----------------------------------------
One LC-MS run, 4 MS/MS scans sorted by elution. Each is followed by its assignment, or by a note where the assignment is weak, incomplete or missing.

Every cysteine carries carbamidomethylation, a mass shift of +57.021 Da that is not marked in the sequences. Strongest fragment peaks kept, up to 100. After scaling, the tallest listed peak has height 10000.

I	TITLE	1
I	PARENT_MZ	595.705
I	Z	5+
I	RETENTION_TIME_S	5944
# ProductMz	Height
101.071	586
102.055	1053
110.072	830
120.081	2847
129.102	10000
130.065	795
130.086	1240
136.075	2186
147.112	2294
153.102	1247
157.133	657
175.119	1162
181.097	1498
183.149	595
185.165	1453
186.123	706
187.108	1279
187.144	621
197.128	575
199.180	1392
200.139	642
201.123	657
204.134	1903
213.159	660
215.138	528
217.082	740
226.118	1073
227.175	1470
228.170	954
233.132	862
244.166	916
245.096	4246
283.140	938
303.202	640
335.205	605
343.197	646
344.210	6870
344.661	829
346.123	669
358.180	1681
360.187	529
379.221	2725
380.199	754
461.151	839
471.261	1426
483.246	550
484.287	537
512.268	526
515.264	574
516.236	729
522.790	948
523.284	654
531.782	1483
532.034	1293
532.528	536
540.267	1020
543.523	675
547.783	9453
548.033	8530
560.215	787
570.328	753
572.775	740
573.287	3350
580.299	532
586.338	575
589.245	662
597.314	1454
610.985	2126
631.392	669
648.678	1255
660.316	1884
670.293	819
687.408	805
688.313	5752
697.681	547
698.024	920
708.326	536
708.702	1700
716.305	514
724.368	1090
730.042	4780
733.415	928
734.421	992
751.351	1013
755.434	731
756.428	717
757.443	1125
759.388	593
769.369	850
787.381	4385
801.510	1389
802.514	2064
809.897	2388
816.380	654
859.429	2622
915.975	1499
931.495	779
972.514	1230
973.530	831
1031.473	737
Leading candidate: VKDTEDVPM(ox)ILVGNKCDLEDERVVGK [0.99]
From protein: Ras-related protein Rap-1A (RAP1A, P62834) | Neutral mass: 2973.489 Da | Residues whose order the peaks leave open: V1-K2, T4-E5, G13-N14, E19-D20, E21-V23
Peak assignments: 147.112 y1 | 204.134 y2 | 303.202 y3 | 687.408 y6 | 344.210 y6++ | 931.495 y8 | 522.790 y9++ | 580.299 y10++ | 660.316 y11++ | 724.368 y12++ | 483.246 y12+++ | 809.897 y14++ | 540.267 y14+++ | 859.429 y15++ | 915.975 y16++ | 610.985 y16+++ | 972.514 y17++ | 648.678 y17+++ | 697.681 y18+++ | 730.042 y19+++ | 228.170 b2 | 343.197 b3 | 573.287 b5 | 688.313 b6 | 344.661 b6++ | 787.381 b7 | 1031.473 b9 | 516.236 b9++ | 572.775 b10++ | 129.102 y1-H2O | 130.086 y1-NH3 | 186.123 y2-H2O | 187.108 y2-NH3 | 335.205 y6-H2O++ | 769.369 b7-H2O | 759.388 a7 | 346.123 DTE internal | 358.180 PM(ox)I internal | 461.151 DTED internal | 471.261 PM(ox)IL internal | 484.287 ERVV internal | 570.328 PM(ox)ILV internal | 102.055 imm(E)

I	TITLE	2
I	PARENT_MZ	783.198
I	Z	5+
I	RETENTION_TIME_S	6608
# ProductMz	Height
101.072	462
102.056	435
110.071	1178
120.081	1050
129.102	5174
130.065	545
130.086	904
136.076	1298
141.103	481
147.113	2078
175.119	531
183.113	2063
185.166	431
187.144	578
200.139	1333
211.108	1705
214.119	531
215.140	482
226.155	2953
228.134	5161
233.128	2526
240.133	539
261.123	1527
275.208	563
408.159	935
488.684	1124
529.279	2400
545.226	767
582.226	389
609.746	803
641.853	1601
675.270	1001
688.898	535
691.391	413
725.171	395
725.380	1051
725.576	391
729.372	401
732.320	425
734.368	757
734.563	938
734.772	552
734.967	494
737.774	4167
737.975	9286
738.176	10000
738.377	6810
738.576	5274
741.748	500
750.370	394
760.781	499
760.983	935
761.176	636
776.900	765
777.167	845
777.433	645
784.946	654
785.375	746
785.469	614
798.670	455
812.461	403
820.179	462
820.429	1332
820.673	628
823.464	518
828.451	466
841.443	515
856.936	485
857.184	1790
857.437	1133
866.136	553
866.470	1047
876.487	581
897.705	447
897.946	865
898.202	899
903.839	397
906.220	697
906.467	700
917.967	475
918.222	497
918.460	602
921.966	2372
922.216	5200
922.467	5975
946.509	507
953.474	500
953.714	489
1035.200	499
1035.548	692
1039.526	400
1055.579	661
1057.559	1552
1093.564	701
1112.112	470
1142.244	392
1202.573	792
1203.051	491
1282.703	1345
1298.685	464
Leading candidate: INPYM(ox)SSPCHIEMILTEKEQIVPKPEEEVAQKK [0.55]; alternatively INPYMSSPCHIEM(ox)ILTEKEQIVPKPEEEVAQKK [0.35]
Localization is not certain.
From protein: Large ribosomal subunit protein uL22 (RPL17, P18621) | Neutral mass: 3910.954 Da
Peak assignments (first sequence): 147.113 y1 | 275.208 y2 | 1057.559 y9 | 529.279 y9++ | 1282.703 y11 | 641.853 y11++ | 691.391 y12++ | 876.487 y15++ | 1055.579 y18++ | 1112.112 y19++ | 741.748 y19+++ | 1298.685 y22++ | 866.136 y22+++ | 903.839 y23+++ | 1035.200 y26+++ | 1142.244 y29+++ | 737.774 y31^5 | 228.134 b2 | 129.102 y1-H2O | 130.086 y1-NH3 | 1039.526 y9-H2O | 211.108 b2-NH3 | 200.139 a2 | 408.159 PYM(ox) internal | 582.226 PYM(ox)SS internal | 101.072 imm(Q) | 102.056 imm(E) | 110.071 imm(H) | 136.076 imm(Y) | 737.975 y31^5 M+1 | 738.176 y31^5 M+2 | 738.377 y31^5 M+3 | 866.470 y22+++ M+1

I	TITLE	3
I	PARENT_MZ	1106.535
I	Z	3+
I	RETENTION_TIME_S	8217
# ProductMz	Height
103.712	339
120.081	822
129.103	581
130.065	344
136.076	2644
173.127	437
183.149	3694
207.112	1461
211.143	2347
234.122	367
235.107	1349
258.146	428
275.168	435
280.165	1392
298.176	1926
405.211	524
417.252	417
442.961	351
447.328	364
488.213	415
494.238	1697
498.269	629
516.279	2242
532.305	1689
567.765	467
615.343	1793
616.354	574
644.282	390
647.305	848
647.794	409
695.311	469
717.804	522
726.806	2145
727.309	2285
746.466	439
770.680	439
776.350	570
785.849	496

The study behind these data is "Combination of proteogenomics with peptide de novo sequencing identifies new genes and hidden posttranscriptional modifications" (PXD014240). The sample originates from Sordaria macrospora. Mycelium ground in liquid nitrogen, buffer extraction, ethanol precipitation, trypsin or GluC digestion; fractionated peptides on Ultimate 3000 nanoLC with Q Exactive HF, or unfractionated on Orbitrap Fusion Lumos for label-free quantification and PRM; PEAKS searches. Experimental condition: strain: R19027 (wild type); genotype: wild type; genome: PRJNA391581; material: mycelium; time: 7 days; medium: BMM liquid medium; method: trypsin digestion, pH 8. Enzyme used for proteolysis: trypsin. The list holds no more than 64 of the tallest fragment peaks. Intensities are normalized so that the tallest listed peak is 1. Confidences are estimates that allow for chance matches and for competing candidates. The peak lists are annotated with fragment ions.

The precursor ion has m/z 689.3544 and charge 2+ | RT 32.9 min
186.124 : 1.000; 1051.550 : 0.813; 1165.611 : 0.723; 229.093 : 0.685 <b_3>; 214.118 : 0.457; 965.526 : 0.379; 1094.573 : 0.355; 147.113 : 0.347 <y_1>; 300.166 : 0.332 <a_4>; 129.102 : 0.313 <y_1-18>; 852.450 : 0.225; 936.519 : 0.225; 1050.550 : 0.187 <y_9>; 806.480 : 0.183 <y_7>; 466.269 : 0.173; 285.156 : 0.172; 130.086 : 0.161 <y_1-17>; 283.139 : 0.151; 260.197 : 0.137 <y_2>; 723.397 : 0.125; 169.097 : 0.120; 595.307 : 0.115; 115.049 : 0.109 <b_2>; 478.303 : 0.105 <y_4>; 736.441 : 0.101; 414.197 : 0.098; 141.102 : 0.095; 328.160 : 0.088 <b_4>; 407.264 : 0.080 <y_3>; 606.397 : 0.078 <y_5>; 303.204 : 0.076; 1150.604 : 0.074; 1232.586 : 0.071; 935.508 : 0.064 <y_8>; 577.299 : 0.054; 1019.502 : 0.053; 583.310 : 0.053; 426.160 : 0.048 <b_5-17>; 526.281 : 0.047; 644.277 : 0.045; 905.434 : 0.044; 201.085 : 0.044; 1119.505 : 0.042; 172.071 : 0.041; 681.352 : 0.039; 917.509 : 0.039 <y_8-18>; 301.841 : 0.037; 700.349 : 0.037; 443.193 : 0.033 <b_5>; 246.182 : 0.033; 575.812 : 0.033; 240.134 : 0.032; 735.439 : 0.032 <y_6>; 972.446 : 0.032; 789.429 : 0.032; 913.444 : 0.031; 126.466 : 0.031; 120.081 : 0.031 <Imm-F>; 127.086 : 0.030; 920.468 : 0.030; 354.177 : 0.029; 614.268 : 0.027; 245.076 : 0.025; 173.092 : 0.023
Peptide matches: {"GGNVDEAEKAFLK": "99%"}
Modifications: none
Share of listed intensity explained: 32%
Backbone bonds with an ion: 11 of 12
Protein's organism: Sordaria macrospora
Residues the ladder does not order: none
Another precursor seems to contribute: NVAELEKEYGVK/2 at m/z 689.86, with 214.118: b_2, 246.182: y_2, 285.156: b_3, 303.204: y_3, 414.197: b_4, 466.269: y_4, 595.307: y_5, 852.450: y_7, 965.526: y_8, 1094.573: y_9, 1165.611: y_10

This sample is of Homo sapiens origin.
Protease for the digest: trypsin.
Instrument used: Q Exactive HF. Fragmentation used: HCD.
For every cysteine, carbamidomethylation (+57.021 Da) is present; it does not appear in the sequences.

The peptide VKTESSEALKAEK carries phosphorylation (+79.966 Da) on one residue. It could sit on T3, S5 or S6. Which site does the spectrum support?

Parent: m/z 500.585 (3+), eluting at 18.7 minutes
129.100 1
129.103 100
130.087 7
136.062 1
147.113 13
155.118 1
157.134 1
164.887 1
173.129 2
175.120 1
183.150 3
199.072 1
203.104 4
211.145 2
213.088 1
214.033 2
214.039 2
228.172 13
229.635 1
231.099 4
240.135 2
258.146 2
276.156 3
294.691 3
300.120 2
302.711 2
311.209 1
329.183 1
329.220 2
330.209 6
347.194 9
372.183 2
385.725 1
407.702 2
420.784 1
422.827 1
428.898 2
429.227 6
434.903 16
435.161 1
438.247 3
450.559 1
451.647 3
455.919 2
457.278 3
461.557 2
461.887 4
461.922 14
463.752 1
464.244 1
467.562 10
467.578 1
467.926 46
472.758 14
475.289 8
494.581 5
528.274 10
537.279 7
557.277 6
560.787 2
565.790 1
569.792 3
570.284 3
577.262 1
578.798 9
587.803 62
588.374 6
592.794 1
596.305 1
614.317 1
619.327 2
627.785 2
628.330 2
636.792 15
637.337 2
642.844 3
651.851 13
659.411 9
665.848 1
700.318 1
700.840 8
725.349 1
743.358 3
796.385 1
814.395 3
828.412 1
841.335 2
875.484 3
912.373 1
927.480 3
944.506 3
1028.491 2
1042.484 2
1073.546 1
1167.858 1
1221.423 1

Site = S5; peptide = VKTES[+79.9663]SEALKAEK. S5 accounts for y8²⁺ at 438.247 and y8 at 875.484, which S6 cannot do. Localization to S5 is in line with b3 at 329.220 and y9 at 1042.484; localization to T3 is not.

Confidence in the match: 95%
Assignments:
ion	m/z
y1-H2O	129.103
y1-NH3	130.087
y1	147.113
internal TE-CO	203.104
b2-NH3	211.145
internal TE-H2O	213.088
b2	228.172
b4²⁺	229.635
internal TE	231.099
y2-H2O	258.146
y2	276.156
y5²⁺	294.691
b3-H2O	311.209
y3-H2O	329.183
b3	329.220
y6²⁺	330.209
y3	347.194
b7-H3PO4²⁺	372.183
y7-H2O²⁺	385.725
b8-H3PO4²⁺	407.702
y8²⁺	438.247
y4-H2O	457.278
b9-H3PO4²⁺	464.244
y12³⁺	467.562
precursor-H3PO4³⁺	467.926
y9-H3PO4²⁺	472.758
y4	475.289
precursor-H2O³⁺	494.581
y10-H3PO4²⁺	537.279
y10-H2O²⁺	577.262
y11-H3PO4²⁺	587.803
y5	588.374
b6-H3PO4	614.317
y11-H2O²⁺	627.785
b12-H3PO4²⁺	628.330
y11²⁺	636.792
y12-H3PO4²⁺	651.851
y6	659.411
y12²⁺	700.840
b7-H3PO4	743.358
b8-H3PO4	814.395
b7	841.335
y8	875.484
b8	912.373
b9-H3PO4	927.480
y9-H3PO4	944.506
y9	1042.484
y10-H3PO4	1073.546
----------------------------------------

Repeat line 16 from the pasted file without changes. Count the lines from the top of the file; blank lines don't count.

147.112	2294